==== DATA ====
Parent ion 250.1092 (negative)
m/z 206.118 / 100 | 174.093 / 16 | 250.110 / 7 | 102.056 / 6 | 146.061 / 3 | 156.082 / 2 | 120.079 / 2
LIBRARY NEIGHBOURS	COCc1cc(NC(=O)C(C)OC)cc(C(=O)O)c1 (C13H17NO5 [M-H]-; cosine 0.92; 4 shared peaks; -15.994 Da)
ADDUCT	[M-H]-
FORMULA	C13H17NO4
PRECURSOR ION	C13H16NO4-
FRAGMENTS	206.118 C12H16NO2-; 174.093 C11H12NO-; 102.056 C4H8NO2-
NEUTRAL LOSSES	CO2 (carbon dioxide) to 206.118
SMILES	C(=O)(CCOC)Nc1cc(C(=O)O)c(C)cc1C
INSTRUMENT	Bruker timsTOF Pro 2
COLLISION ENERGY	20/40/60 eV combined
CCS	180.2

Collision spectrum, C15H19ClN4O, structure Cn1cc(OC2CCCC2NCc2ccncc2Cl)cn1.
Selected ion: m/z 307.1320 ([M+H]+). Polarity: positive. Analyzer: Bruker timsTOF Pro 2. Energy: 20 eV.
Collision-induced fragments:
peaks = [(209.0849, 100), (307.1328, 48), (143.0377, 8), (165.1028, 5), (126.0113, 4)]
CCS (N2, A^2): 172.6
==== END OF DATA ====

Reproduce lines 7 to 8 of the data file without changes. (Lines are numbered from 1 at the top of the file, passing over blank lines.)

FRAGMENTS	206.118 C12H16NO2-; 174.093 C11H12NO-; 102.056 C4H8NO2-
NEUTRAL LOSSES	CO2 (carbon dioxide) to 206.118